For the purposes of this blog, however, the question that most intrigued me was when Costas asks Sandusky what he most regrets about the entire affair, to which he responds: “I shouldn’t have showered with those kids.”

He’s right. He shouldn’t have.

I don’t mean that sarcastically; I mean it sincerely. We can debate whether or not pedophilia is a crime, a disease or some mixture of the two. To my mind, Sandusky’s crime wasn’t being sexually attracted to young boys. I’m willing to believe that he couldn’t change that about himself.

His crime was allowing himself to be in a physical space that allowed him to act upon those urges. It’s no different that an alcoholic going to a bar. Or someone who’s tempted to cheat on their spouse hanging out on match.com.

Except that the consequences of Sandusky’s actions were, of course, vastly more damaging.

Adulthood is about making choices. And accepting the consequences of those choices.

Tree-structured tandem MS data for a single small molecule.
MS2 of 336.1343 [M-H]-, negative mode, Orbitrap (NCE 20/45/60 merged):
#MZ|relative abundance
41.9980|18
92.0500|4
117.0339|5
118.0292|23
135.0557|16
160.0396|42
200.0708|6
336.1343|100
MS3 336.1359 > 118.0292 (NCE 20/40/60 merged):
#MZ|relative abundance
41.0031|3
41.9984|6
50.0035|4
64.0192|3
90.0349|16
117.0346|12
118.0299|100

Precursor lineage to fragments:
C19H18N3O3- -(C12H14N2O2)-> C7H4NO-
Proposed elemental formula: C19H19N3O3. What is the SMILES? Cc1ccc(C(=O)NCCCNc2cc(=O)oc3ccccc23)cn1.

We all make bad decisions from time to time. But if you’re lucky, most of the hurt and pain that flows from the bad choices you make redounds to you. That’s how you learn.

So, sorry, Mr. Sandusky. You failed the basic grown-up test. And sadly, it looks like there weren’t too many grown ups around you either.


2010 Penn State vs. Youngstown State-16 by Mike Pettigano via Flickr under a Creative Commons license.

  • Reply steven germain

    November 15, 2011, 9:51 pm

    Not sure that your statement “It’s like an alcoholic going to a bar” is right. It is true that there may be some similarities amongst compulsions. But in going to the bar no crime is committed. The alcoholic needs treatment not jail (unless while drunk a crime is committed in which case he/she needs treatment and faces legal repercussions). Sandusky may need treatment as well but he has committed a crime (I am presuming innocence until proven guilty but am assuming he is guilty). Many addicts also come to treatment via the legal system. Sandusky needed help and it is sad that the people around him and those responsible legally and morally to report his behavior did nothing. There is a crime in that too.